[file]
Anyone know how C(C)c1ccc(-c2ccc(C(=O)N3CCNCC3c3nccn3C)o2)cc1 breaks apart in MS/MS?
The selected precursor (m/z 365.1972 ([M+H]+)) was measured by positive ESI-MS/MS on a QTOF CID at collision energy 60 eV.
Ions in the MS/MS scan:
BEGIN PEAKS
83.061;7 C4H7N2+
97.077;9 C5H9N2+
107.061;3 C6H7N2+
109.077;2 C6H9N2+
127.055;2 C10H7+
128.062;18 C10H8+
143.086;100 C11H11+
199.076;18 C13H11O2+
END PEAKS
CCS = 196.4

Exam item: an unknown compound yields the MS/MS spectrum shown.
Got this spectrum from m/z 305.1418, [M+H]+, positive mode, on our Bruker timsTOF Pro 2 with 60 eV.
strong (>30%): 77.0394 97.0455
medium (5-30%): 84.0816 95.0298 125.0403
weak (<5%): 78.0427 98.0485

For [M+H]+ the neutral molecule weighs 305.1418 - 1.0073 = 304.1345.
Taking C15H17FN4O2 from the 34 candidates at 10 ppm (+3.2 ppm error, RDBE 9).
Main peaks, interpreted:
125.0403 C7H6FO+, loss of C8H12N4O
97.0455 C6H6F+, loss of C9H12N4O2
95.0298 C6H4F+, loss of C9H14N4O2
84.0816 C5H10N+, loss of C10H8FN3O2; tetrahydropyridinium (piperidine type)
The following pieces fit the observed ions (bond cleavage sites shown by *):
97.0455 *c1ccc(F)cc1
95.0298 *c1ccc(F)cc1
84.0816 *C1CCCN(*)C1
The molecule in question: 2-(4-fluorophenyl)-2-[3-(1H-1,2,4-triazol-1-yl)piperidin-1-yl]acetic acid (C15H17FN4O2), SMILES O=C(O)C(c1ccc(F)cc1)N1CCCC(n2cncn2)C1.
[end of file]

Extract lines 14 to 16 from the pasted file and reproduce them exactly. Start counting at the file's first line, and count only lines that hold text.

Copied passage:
CCS = 196.4

Exam item: an unknown compound yields the MS/MS spectrum shown.
Got this spectrum from m/z 305.1418, [M+H]+, positive mode, on our Bruker timsTOF Pro 2 with 60 eV.